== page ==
Except for the first essay, which is entitled "The Writer's Craft," what Maurois has done in this collection of essays is to select a series of great writers, almost all of them French or Russian, and describe some of the salient points in their lives. He discusses in a very perceptive way how their lives and circumstances influence their writing and something of the writers' method and techniques.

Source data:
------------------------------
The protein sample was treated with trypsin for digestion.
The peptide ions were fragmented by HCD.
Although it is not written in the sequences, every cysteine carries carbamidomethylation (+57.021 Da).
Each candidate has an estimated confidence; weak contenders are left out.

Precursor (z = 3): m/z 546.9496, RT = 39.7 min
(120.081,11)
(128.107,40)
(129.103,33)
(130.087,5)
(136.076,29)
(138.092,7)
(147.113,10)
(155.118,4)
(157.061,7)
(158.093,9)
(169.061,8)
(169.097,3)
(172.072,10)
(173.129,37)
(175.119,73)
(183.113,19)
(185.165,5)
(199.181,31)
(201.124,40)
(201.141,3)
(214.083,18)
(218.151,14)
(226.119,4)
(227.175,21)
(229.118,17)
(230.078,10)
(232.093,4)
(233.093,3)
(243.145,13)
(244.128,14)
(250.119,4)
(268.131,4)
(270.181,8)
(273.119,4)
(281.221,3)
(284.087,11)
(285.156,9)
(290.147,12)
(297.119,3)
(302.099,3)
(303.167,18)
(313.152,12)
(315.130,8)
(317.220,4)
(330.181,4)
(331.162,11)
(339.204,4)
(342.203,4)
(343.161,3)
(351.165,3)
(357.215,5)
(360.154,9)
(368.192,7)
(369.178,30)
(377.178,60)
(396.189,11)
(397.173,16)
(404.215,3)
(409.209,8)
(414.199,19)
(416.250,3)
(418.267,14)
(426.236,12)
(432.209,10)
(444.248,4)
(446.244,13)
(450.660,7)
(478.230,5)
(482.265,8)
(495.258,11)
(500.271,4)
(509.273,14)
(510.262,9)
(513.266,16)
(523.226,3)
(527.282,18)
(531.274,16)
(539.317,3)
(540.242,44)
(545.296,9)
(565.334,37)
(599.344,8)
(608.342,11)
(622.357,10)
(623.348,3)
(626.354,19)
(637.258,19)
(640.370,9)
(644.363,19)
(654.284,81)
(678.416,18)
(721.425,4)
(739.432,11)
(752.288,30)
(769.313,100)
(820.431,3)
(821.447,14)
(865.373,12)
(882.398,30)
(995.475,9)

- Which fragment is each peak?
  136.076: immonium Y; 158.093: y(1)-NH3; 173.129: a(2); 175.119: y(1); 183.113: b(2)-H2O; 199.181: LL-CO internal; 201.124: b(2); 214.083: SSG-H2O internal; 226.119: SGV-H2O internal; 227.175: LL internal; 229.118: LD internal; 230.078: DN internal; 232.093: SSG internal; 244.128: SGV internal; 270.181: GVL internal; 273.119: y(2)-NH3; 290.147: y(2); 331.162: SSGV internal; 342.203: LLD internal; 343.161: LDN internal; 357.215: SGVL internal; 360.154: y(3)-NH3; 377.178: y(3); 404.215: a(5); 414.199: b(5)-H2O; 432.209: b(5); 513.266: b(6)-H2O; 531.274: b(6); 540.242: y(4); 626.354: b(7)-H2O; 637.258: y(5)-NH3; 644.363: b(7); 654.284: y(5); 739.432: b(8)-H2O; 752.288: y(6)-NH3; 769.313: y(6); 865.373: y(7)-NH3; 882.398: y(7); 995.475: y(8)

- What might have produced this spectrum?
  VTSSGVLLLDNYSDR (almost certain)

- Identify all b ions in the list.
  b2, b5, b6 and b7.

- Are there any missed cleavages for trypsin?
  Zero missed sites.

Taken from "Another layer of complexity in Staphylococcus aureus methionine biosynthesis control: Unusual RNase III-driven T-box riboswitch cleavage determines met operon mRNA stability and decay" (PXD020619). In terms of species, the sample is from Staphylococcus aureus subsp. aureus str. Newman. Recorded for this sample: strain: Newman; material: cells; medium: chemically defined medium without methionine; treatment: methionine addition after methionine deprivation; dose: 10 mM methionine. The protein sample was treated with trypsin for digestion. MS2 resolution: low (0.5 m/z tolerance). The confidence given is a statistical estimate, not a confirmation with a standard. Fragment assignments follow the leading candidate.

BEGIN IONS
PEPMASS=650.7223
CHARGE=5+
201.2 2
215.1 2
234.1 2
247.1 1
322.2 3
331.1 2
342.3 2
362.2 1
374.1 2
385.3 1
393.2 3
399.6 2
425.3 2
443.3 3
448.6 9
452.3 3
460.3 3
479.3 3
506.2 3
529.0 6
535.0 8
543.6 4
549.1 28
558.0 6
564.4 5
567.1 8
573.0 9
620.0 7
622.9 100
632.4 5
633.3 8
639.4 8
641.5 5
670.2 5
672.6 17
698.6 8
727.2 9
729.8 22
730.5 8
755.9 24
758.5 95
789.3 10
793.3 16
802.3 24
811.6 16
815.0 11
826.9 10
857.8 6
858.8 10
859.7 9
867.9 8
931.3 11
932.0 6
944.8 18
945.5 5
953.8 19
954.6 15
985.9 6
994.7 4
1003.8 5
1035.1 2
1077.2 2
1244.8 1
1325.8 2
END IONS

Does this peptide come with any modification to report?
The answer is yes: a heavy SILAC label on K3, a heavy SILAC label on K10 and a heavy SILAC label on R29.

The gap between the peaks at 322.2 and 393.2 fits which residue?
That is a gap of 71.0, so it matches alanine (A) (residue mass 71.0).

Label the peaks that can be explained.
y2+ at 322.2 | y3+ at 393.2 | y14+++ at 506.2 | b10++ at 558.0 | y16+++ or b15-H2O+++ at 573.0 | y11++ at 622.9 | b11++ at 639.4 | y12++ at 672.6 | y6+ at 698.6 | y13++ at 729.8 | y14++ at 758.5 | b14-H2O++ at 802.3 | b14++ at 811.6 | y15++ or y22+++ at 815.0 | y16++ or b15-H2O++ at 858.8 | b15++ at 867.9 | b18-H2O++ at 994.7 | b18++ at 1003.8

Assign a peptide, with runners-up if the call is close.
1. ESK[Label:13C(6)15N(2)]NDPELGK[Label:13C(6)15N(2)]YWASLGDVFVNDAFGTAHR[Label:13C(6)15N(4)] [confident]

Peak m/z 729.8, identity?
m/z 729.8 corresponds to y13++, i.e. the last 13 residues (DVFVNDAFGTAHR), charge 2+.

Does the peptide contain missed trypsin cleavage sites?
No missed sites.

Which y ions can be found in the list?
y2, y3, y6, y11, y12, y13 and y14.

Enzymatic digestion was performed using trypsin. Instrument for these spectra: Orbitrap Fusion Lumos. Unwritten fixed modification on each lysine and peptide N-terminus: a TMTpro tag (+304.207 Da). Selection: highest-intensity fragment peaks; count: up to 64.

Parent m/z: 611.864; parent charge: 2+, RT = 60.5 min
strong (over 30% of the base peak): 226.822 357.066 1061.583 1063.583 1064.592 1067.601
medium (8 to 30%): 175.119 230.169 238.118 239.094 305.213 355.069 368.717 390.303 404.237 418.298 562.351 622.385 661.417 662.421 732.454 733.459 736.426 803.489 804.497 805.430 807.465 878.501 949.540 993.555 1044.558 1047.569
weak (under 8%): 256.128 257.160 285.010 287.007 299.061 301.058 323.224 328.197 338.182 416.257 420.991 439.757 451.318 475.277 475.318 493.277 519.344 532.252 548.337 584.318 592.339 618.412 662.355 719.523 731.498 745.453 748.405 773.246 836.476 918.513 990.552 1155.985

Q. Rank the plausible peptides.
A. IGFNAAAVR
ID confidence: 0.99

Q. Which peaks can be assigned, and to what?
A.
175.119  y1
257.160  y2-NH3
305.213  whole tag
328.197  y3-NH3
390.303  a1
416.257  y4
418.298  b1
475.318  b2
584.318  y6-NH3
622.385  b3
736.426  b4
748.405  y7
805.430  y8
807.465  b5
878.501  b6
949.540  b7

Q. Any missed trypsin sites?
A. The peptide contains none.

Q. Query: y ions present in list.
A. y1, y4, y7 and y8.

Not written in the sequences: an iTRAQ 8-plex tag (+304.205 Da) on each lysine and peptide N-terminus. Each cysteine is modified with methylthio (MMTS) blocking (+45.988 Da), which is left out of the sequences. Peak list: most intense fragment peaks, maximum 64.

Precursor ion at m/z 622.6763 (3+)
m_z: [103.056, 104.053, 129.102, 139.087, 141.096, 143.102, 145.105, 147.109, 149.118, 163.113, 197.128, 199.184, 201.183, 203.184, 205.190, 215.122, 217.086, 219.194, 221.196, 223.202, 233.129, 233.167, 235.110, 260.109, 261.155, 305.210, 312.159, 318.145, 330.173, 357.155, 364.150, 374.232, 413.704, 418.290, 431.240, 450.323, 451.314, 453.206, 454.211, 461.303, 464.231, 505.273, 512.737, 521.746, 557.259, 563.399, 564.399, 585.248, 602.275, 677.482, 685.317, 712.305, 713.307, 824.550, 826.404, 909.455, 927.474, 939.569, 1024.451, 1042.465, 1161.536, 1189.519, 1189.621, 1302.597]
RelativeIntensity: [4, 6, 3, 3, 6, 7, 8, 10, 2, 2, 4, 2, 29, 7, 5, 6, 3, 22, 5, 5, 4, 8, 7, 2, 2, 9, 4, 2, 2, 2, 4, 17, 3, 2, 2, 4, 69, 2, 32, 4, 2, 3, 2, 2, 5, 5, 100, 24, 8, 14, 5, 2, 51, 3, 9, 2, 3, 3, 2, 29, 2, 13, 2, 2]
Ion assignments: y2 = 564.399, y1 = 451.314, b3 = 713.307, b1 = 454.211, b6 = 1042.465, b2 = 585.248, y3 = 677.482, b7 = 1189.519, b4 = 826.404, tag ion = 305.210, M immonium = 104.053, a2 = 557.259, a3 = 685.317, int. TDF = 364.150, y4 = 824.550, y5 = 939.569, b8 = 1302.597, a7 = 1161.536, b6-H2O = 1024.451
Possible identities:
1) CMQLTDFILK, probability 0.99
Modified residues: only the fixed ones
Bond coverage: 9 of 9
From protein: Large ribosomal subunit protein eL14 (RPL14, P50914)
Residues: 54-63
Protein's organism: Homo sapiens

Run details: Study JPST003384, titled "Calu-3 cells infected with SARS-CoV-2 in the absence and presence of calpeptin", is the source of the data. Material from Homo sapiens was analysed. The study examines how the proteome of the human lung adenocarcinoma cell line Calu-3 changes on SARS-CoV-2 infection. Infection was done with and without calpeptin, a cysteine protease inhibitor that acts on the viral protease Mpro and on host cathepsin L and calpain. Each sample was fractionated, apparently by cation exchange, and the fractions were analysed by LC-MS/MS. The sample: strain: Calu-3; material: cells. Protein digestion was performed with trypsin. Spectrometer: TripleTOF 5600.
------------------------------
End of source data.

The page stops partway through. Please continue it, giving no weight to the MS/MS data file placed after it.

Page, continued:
What impels a person to write? No doubt many different forces and influences are at work, but the starting point is a sense of vocation and an inner need to lay hold of one's ideas and gives them finite expression. Great writers and poets must release imprisoned beauty and give it form. Maurois' view is that a sense of vocation for writing is likely to be much more prominent in persons who have conflicts which they cannot resolve in action. Those who